Right in Sync is a blog series featuring interviews with customers, executives and influencers from the CyberFortress community about their experiences and advice on timely topics. In this edition, we speak with our own Senior Cloud Architect Brad Jervis about data backup and disaster recovery. He is a Veeam Vanguard and VMware vExpert and an enthusiast of all things tech, particularly in the cloud, software defined datacenter and virtualization realms.
Life in the Clouds: Interview with Senior Cloud Architect Brad Jervis
CyberFortress: What tech trend do you see right now that you wouldn’t have predicted a decade ago?
Brad: Ten years ago, virtualization was just starting to gain a toehold and people were still wary. If you asked me then if cloud was going to be a huge player, I’d probably have said no way. There were few cloud services, and those that did exist were shoddy. Five years ago, it was a completely different story. The writing was on the wall and you could see that cloud was where everything was going. Not coincidentally, that’s also when I decided to leave my role at a managed services provider (MSP) to join a cloud player like CyberFortress.
CyberFortress: What trend do you see right now that’s surprising?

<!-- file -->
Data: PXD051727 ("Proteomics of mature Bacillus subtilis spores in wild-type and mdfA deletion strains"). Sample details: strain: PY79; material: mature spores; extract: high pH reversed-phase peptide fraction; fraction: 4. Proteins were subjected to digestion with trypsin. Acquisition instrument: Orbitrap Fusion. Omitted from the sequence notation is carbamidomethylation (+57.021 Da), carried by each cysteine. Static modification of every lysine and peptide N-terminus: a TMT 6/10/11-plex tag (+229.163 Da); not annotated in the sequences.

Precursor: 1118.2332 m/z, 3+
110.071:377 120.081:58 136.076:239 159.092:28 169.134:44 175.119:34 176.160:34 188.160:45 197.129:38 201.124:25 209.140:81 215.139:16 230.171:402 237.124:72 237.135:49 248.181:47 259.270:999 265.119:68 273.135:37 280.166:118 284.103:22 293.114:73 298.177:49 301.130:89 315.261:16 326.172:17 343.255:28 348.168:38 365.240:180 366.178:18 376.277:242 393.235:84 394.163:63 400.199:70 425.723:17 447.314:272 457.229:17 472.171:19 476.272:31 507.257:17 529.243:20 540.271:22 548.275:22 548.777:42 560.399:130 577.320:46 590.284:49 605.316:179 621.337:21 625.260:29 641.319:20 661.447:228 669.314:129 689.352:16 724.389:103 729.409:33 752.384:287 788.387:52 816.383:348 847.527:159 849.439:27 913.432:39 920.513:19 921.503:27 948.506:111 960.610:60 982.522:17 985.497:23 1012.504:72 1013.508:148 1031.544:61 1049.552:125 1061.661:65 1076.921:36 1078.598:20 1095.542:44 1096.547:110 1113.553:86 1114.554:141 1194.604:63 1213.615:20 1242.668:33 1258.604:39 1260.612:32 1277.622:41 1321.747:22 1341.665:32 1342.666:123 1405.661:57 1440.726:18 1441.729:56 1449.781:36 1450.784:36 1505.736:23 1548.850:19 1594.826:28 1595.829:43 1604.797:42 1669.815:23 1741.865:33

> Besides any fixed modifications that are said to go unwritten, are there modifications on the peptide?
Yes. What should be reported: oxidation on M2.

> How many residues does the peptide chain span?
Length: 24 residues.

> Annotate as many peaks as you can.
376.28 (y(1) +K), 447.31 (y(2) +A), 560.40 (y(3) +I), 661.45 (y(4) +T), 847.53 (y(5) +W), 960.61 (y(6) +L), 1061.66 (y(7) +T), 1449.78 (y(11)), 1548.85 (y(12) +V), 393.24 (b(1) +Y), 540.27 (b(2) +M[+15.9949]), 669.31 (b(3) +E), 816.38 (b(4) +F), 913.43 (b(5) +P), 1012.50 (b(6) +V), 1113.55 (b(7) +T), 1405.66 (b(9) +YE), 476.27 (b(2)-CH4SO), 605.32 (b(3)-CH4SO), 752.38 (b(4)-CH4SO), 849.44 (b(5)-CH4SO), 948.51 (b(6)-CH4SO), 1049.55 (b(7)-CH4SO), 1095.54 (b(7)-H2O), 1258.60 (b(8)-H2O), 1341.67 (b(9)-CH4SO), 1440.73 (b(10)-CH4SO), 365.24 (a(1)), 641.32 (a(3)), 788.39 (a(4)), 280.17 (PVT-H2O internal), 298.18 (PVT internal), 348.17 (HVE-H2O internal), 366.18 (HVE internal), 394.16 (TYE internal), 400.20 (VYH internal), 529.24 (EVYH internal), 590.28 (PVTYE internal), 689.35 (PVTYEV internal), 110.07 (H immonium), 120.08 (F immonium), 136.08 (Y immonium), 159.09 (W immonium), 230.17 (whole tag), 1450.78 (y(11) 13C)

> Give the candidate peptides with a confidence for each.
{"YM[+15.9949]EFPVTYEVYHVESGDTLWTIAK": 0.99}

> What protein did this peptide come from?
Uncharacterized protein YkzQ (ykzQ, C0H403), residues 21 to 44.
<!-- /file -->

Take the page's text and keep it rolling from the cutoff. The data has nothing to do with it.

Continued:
Brad: Many IT pros still don’t fully understand what’s involved with data disaster recovery (DR), especially now that so many employees are working remotely due to the pandemic. I do a lot of DR testing work, particularly guiding customers on how best to tackle it. There’s a huge disconnect for administrators on how to do testing effectively and what their goals should be.
The big problem is that admins don’t always work with managers to gain a true sense of how users access data and apps. They feel that if the servers are up and they can access them, all is well. But when you ask how users are going to get to these resources, you will often find that IT hasn’t quite thought that out.
If you have hundreds of users and only a handful of IT folks, having limited staff log into every user machine remotely following a disaster will take a long time. I stress to customers they should only consider their recovery time objectives (RTO) met when every user is up and running with everything they need to work.
CyberFortress: What is the biggest issue right now enterprises are facing regarding data availability, data backup and data disaster recovery?